Sometimes all it takes is telling them how a particular skill, or new information, is applicable to them now or in the future. But making clear connections between what students are learning and how they can use it really helps them meet their objectives and stay committed.
While online students have a high level of intrinsic motivation to learn so they can develop professionally and personally, they also need support throughout the entire experience. Let’s move on to the second area, which is what students online need, what they must get from you, their instructor, in an online learning experience.
What Do Students Need from Online Teachers?
Particularly, what are the needs of non-traditional students and adult learners? First, it might surprise you, but one thing they really need is good classroom management. This comes from Daniel P. Stewart, an adjunct history and humanities professor at Fayetteville Technical Community College. He said that advanced planning, interesting and relevant lessons, and effective teaching are critical.
Now why do adult learners need these things? In my first teaching position, I attended a middle school educators conference during which Fred Jones taught us about using the physical classroom space for classroom management. His idea was that moving through the room regularly and being physically near each student often during the class, behavior concerns would be dramatically reduced, and engagement would increase.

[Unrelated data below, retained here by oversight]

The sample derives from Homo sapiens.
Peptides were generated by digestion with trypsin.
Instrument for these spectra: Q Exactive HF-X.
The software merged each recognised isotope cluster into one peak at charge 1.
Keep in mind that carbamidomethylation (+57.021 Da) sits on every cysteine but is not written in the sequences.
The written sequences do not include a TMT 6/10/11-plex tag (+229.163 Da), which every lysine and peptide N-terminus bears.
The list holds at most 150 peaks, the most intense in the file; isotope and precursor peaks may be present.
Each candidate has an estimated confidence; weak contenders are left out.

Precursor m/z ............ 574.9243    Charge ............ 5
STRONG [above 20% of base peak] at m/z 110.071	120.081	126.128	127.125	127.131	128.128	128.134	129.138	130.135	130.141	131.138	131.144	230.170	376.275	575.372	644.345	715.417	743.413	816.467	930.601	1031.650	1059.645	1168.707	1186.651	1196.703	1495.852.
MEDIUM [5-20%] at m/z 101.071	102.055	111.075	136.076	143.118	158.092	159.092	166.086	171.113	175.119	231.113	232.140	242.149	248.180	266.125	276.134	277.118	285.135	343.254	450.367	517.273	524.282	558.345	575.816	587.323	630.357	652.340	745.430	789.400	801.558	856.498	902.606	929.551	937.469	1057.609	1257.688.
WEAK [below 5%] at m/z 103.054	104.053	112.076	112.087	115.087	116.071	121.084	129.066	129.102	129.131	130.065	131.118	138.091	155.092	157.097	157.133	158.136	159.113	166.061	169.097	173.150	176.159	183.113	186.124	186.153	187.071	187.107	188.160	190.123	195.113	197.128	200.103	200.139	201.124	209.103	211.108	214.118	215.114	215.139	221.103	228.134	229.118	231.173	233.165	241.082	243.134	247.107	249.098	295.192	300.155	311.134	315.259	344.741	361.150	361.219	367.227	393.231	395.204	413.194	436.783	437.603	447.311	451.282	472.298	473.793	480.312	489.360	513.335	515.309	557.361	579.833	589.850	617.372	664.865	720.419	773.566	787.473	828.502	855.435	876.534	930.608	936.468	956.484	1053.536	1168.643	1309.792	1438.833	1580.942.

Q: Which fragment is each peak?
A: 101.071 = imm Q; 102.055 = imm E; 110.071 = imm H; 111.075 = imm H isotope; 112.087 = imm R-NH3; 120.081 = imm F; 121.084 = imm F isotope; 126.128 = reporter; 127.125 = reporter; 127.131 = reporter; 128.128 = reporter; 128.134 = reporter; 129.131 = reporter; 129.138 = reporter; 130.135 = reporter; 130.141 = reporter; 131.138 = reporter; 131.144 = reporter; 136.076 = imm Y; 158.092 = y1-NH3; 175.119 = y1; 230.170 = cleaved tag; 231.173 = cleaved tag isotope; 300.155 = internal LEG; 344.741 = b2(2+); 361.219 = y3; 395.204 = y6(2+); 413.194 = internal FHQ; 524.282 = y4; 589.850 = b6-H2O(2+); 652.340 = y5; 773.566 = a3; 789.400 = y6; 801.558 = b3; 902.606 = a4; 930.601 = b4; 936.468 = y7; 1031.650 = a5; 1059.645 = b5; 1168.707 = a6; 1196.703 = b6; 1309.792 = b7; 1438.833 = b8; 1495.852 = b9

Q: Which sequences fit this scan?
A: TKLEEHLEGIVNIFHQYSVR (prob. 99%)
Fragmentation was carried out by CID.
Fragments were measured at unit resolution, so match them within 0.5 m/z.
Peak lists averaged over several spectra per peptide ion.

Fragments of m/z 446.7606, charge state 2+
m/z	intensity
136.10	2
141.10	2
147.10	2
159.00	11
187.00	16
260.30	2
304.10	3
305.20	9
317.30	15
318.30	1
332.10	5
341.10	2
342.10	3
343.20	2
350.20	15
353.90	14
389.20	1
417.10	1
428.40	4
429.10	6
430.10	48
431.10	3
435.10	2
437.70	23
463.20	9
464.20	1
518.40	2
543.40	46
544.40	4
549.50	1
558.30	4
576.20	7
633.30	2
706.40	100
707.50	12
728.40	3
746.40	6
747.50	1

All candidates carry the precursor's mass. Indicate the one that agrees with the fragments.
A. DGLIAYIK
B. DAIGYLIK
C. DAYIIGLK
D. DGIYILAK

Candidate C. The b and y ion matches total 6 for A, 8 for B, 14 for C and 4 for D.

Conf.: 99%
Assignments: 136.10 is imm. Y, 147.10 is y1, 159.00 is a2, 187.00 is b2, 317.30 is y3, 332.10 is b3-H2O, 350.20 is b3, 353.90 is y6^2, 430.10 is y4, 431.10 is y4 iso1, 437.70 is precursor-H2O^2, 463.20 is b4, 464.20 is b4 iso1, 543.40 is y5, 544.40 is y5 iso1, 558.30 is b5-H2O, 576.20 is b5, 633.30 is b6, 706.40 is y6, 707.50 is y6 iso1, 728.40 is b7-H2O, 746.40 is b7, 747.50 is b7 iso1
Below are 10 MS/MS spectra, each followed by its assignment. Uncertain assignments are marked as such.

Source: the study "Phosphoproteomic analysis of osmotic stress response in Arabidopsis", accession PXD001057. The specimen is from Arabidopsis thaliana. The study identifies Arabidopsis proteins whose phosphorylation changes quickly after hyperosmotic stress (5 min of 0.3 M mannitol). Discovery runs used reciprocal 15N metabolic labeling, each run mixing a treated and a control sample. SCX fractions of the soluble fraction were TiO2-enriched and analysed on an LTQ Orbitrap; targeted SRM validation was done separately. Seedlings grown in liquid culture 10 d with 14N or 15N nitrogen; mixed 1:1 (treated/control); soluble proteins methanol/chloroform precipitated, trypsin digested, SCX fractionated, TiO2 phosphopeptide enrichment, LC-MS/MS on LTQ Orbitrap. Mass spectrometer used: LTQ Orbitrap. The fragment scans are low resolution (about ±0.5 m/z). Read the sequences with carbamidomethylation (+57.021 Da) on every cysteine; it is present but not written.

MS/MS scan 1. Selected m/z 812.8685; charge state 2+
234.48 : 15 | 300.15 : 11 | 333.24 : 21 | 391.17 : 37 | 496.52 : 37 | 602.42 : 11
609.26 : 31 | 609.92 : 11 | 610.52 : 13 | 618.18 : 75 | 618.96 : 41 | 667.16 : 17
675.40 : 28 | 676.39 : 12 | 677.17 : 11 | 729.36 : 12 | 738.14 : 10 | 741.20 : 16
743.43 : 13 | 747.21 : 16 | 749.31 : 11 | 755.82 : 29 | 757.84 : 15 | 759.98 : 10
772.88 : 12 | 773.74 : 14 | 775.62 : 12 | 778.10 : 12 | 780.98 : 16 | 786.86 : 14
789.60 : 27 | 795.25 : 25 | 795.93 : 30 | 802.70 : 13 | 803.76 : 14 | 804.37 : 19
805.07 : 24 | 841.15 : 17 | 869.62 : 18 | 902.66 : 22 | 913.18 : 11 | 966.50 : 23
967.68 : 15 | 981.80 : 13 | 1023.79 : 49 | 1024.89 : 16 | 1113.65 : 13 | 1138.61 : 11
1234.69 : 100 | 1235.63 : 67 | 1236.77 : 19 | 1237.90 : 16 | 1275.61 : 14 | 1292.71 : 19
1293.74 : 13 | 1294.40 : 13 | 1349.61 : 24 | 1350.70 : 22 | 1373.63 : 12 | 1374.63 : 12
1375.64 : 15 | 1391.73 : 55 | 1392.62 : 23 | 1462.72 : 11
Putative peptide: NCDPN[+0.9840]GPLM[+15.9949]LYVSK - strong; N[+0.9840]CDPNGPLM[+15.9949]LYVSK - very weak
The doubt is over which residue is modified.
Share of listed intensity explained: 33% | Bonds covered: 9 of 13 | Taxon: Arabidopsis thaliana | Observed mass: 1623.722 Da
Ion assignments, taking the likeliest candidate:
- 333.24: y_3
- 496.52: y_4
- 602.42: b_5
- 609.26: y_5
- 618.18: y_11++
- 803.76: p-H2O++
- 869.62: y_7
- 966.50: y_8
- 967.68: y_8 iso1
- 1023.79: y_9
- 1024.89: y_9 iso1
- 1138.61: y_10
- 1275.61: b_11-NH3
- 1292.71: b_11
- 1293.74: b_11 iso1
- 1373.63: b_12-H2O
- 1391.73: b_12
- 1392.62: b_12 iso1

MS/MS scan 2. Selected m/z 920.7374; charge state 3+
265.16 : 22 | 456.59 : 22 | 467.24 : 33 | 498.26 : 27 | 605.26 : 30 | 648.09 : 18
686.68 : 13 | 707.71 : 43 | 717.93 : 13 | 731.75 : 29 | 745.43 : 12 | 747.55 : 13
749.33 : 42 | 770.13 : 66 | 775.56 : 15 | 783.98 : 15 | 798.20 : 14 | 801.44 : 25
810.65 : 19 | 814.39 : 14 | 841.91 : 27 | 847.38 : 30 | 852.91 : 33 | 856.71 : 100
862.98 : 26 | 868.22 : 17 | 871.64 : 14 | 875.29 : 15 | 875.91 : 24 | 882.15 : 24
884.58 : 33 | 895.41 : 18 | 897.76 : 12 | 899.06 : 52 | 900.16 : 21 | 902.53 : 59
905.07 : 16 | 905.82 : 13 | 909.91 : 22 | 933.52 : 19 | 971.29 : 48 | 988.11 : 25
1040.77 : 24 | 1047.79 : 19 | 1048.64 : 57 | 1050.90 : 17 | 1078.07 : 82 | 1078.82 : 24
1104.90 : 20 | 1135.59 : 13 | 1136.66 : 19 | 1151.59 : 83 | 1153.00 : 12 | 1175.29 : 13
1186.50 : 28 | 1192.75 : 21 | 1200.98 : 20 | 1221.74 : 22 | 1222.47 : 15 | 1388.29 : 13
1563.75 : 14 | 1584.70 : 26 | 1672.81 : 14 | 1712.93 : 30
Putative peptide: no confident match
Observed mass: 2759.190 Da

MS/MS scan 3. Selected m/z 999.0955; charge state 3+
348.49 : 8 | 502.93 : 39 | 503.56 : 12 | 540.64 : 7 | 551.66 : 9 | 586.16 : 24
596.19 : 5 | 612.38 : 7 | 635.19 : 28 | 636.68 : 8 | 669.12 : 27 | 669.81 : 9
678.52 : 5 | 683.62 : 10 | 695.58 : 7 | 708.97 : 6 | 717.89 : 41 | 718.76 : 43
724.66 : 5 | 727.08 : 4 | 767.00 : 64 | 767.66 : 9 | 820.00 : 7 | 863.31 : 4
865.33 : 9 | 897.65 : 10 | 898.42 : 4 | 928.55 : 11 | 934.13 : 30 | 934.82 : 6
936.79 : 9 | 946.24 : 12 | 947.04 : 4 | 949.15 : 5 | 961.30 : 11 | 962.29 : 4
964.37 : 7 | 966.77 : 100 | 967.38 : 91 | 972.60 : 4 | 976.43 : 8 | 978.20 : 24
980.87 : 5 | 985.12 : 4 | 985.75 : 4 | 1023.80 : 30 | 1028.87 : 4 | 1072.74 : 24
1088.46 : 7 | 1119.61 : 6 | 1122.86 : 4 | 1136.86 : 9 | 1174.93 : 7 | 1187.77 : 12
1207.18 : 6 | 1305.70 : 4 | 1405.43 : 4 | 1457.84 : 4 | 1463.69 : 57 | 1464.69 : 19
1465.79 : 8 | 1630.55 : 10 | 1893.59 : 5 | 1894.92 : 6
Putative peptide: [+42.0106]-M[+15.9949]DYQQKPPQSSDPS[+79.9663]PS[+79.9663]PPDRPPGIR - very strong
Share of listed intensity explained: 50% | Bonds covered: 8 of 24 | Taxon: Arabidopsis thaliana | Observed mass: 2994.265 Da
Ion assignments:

While that was 25 years ago, a similar idea is still helpful today in online classrooms, and even with adult learners. Classroom management is about planning ahead to communicate and help things go right. In the example I shared about the middle school classes 25 years ago, this took an early arrival by the teacher. It also took setting up chairs in a particular manner, and a plan to move during the session. And to do that, the lesson had to be thoroughly planned and prepared. This meant the teacher would be able to walk around without having to look at the textbook or teaching materials very much during class.
Tips for Effective Online Classroom Management
Online, advanced planning is even more critical, because the course elements need to be placed into the online classroom so that everything is available to learners when they need it. Much of the time the entire course must be ready before the semester even starts.
Some of this advanced planning could take the form of a screencast walkthrough, to help your students know where to find things, and example assignments to illustrate formatting. Perhaps an example assignment might also illustrate the approximate length, or the depth that a student should explore, and grading approaches that you will use.
Another advanced planning element might include a thoughtful course announcement leading into each week. Maybe you want to provide a netiquette guide that tells students how to communicate with each other, and with their instructor throughout the class. A netiquette guide can help a lot, especially for students new to online learning who just don’t know yet that communicating in a discussion space really is different from text messaging. This is a great way to help your students know how to communicate in the online space and comfortably make connections with you and other class members throughout the experience.
Effective classroom management is probably one of the most important responsibilities we educators face in any number of learning environments, whether you’re live or online. Classroom management may be defined as the act of supervising relationships, behaviors, and instructional settings and lessons for communities of learners.